The 200-Point Fall of the Dow Jones Raises Recession Alarms | Eastern North Carolina Now

    Publisher's Note: This post appears here courtesy of the John Locke Foundation. The author of this post is Brittany Raymer.

    The Dow Jones Industrial Average closed on Friday after losing 200 points throughout the day, which is raising more alarms about the possibility of recession. The Fed has also raised the interest rates yet again this year in another attempt to curb inflation. Will the Fed finally cut inflation or is the Dow Jones loss a sign of more pain to come.

    Investors nerves are getting the best of them as the end of the year approaches, as the Dow Jones industrial average ended the week before Christmas by losing 281.76 points. In addition, S&P 500 fell by 1.11% and the Nasdaq Composite by 0.97%.

    It's a fairly dismal week, especially considering that this is the second week of losses and the Federal Reserve's decision to raise the interest rate, although this time by just half a point instead of 0.75. That's slightly better than what the country was looking at, but it's not great either.

    "The pace of rate increases is slowing, but consumers should be prepared for borrowing costs to move higher before leveling out in 2023," says Greg McBride, CFA, Bankrate chief financial analyst. "The interest rate mantra for 2023 is, 'higher for longer.'"

    But the recession fears are definitely there and concerns over a possible economic slowdown are informing how companies are making business decisions in preparation for next year.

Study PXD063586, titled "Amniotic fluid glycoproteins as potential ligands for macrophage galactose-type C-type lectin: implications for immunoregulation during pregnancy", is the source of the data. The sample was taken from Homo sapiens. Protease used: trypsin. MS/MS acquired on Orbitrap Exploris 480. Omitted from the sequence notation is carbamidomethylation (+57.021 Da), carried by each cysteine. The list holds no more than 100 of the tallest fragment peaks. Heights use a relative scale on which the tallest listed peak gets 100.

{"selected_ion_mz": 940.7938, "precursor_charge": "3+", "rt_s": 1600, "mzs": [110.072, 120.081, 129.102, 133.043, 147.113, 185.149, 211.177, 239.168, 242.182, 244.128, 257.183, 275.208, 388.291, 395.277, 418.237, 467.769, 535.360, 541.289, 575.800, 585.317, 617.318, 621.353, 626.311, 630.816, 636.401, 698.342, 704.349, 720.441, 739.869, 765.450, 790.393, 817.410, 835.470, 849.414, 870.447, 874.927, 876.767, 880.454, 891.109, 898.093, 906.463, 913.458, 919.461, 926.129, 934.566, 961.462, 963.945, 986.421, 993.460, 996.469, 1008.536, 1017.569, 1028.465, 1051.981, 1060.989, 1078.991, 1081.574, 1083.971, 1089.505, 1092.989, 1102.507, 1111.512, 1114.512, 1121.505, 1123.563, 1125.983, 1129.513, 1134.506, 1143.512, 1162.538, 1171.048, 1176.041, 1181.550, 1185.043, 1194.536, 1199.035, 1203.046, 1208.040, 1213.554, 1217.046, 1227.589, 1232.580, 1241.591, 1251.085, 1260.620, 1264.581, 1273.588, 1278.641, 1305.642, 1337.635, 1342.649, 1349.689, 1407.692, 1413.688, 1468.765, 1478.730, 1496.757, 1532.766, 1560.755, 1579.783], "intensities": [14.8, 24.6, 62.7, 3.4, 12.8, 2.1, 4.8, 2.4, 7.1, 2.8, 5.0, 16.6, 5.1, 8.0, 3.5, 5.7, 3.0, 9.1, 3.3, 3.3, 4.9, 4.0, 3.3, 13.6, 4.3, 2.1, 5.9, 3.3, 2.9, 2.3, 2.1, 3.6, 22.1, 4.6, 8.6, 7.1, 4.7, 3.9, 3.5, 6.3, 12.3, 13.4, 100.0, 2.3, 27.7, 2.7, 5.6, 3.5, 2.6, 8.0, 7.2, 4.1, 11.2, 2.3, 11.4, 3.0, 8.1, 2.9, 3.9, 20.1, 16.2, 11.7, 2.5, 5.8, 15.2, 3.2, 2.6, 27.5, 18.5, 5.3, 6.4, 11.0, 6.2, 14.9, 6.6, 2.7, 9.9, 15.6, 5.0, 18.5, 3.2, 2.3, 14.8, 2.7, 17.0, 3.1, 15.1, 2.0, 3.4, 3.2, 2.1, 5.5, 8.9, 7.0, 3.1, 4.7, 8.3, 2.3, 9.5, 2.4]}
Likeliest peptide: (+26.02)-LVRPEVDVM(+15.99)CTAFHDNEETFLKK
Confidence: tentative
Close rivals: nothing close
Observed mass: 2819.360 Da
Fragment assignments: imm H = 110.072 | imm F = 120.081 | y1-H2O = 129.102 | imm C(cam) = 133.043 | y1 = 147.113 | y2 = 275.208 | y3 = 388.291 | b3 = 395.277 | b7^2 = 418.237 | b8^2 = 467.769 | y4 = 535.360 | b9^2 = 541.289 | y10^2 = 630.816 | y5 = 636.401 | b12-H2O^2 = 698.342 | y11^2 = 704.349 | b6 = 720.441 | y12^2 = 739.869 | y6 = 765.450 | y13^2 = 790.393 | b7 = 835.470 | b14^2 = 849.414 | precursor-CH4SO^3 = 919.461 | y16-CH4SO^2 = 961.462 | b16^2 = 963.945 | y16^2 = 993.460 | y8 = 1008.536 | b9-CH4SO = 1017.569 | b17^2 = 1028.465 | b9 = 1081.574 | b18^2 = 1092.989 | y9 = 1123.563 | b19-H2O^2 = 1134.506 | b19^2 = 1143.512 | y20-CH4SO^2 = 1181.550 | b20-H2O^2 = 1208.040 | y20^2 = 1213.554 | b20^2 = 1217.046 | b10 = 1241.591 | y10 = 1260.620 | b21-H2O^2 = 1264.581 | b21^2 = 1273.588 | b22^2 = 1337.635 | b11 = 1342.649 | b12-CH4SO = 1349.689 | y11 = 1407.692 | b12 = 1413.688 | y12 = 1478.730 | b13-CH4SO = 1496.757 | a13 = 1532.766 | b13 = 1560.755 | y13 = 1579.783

In an interview with CNN, United Airlines CEO Scott Kirby said: "Look, we're planning as if there's going to be a mild recession next year. And a lot of people in the business world are trying to talk ourselves into one is what it sometimes feels like to me."

    That is true. Acting like there's a recession coming, which means cutting back on spending and laying-off employees, can tip the country into a recession, but it's also important for families to prepare for difficult times so they're not caught without warning.

    North Carolina is preparing the state for a possible recession by saving and not spending excess revenue.

    At this point, the new state budget Director Kristen Walker has an excess of $1.2 billion in revenue. This is fantastic for the state, as it means the economy is strong and business are growing, but that doesn't mean it's wise to spend the money given the unstable global economic outlook.

    North Carolina is already taking measures to save this money, and ensure that if the worst should happen, the state is better prepared than most to withstand the economic fallout.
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